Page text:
Author(s): Maurice Balme; James Morwood
Designed for North American students, this special version of the Oxford Latin Course combines the best features of both modern and traditional methods of Latin teaching, providing an exciting, stimulating introduction and approach to Latin based on the reading of original texts.
In this four-volume North American edition, the order of declensions corresponds to customary U.S. usage, and the spelling has been Americanized. In addition, it offers full-color illustrations and photographs throughout Parts I and II and an expanded Teacher's Book with translations for each part. Parts I-III (now available in hardcover editions) are built around a narrative detailing the life of Horace, now based more closely on historical sources, which helps students to get to know real Romans--with their daily activities, concerns, and habits--and to develop an understanding of Roman civilization during the time of Cicero and Augustus. Part IV (paperback) is a reader consisting of extracts from Caesar, Cicero, Catullus, Virgil, Livy, and Ovid.
The second edition of the Oxford Latin Course has been carefully designed to maximize student interest, understanding, and competence. It features a clearer presentation of grammar, revised narrative passages, new background sections, more emphasis on daily life and on the role of women, a greater number and variety of exercises, and review chapters and tests. Each chapter opens with a set of cartoons with Latin captions that illustrate new grammar points. A Latin reading follows, with new vocabulary highlighted in the margins and follow-up exercises that focus on reading comprehension and grammatical analysis. A background essay in English concludes each chapter. Covering a variety of topics--from history to food, from slavery to travel, these engaging essays present a well-rounded picture of Augustan Rome.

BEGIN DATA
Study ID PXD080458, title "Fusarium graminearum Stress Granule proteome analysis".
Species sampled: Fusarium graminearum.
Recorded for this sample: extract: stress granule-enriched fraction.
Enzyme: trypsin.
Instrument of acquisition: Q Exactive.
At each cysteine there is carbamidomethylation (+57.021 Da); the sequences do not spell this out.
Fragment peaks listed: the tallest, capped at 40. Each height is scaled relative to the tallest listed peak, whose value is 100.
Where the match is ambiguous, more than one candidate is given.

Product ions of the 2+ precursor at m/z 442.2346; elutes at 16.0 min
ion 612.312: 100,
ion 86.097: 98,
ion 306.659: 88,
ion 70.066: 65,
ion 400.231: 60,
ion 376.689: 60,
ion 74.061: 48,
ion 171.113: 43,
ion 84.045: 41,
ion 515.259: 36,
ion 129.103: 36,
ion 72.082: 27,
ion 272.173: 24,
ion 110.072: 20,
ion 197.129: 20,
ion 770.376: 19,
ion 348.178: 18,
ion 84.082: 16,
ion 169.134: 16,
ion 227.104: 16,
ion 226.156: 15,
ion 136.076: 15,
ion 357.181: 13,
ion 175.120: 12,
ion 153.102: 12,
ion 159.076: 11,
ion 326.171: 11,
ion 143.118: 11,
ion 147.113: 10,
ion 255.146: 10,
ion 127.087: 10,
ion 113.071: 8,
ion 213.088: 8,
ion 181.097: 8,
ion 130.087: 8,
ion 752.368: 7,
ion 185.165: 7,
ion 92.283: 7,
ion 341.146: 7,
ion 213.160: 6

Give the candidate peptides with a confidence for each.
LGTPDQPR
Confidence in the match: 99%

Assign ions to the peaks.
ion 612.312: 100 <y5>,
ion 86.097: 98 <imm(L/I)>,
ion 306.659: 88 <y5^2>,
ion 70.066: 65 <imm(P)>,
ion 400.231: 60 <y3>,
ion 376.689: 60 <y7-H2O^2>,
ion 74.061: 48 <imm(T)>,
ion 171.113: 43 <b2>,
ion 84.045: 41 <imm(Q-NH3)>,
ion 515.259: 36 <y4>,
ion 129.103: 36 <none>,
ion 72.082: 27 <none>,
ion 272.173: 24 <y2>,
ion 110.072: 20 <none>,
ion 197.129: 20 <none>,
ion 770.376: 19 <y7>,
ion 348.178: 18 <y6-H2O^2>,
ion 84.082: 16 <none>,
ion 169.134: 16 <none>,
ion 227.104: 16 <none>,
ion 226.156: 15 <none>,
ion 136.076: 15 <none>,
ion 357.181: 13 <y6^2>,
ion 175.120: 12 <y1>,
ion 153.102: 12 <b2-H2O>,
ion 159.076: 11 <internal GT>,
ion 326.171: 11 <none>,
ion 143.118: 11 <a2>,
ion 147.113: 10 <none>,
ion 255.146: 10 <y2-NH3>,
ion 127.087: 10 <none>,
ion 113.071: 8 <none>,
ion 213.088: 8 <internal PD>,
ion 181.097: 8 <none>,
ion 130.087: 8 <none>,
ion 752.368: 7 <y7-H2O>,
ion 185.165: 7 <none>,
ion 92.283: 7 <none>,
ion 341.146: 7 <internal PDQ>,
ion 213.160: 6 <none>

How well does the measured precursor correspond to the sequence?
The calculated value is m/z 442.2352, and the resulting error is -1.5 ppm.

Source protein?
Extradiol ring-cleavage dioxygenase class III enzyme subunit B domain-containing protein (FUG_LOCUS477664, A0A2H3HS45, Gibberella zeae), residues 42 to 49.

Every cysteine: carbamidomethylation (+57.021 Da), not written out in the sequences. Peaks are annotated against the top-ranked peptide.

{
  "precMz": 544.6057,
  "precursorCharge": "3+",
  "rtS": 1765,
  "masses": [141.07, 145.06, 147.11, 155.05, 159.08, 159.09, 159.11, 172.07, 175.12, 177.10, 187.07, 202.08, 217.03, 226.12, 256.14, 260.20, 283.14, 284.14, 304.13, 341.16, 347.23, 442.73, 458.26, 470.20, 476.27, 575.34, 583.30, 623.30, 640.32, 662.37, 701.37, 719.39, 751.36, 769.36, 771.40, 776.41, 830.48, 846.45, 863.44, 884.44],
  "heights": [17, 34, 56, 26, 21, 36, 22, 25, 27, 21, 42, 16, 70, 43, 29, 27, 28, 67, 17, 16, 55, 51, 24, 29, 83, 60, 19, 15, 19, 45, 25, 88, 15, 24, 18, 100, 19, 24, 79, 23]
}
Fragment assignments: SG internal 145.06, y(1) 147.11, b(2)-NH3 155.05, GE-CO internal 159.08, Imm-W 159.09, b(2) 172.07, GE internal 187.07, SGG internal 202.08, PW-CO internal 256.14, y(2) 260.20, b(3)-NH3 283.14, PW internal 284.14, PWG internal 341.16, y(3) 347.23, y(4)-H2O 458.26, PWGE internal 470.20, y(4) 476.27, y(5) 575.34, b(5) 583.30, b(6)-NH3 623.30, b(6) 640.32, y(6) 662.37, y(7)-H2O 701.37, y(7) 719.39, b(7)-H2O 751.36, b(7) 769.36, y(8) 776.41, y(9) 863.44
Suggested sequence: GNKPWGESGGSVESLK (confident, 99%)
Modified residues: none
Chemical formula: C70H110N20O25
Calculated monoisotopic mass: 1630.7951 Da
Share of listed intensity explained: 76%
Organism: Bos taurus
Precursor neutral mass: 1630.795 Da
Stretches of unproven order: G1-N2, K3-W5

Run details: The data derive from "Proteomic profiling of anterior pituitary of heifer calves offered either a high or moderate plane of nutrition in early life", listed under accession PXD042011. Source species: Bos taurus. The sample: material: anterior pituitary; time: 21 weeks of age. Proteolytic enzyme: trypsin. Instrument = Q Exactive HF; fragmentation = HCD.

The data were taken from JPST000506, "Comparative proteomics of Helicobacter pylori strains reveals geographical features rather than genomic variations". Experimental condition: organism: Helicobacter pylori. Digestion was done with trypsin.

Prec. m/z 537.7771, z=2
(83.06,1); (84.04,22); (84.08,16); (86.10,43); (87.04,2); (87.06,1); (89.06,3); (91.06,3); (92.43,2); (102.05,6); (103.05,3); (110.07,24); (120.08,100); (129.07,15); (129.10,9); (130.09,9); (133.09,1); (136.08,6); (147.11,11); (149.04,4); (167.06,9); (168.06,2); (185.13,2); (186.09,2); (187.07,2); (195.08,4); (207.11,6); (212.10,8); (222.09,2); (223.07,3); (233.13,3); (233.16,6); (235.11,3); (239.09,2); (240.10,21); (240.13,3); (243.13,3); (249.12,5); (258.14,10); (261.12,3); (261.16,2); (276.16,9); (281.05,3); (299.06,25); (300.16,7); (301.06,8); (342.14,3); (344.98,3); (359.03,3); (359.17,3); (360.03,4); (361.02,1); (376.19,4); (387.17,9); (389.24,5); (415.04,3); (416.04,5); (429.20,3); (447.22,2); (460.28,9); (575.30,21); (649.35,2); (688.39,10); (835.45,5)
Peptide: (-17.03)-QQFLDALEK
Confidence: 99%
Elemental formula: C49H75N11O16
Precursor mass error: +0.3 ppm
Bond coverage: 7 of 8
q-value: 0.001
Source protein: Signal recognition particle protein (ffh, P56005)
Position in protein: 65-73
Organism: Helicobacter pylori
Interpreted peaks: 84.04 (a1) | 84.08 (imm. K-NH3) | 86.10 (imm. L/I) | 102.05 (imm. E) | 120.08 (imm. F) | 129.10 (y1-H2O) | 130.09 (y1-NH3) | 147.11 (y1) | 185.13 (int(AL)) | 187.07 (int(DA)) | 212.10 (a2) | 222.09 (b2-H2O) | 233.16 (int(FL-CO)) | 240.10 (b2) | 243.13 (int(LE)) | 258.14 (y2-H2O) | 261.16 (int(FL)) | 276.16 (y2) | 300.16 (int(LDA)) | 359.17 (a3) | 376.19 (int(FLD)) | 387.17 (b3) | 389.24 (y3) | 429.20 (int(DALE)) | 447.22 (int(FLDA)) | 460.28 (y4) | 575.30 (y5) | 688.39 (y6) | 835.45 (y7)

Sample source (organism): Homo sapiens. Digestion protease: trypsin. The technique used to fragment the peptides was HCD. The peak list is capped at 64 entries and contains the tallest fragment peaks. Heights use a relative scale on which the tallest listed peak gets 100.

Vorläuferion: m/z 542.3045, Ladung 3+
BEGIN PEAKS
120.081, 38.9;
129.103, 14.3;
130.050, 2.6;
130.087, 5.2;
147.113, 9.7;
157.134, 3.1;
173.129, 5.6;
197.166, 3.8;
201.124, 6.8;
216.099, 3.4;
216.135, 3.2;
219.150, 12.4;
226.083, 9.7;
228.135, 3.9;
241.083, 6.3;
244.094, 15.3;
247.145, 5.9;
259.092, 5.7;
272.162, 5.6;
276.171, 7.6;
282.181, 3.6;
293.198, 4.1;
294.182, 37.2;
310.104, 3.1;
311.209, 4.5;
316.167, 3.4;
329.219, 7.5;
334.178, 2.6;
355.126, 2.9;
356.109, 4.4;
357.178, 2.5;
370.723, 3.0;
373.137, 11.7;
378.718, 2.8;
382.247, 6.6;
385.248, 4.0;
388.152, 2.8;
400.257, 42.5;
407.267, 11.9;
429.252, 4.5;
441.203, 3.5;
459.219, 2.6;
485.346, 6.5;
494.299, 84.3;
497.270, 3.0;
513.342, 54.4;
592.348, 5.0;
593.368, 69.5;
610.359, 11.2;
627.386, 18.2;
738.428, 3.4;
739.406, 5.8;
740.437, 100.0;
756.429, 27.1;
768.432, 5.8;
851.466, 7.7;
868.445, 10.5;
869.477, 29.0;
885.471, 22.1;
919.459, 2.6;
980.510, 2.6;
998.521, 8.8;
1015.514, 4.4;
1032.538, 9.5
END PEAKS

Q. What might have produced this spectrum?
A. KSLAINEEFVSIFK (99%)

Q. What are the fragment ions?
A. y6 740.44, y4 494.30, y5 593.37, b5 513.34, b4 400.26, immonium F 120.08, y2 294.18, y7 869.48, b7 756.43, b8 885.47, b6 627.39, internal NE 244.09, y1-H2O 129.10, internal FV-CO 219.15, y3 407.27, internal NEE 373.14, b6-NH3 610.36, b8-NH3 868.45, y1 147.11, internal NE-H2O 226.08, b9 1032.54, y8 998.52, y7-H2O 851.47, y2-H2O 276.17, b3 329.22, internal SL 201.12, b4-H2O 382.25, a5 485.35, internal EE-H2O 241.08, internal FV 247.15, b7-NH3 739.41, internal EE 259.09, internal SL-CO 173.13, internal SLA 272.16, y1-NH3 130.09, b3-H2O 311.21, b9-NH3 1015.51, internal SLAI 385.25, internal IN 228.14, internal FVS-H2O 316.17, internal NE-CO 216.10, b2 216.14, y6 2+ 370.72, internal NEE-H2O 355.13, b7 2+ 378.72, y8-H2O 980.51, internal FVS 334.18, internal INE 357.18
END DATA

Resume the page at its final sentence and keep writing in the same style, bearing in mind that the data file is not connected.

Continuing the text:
The Oxford Latin Course, Second Edition offers today's students and teachers an exceptionally engaging and attractive introduction to the language, literature, and culture of Rome--one that builds skills effectively and is exciting to use.
1. Quintus Delphos visit; Delphi; 2. Quintus militat; The Roman army - 1; 3. Scintilla desperat; The Roman army - 2; 4. Philippi; Brutus and Cassius; 5. Quintus Athenas fugit; Octavian returns to Italy; 6. Quintus Venusiam revisit; The confiscations; 7. Quintus amico veteri occurrit; Latin poetry; 8. Quintus carmina facit; Horace; 9. Popeius ad patriam revenit; Books; 10. Quintus Maecenati commendatur; Maecenas; 11. Quintus iter Brundisium facit; Travel; 12. Quintus a molesto quodam vexatur; Patrons and clients; 13. Quintus rusticus fit; Houses; 14. Actium; Divorce; 15. Bellum Alexandrinum; Cleopatra; 16. Caesar Augustus; Caesar Augustus; 17. Augustus Quintum in amicitiam suam accipit; Vixi puellis; 18. Maecenas poetas fovet; The Roman empire; 19. Pax et princeps; Some glimpses of Augustus; 20. Quintus rusticus; The town mouse and the country mouse; 21. Indomita mors; Death; Appendix 1: Rome's imperial mission; Appendix 2: Continuous indirect speech; Appendix 3: Uses of the indicative and subjunctive; Reference grammar; Latin-English vocabulary; English-Latin vocabulary; Index of grammar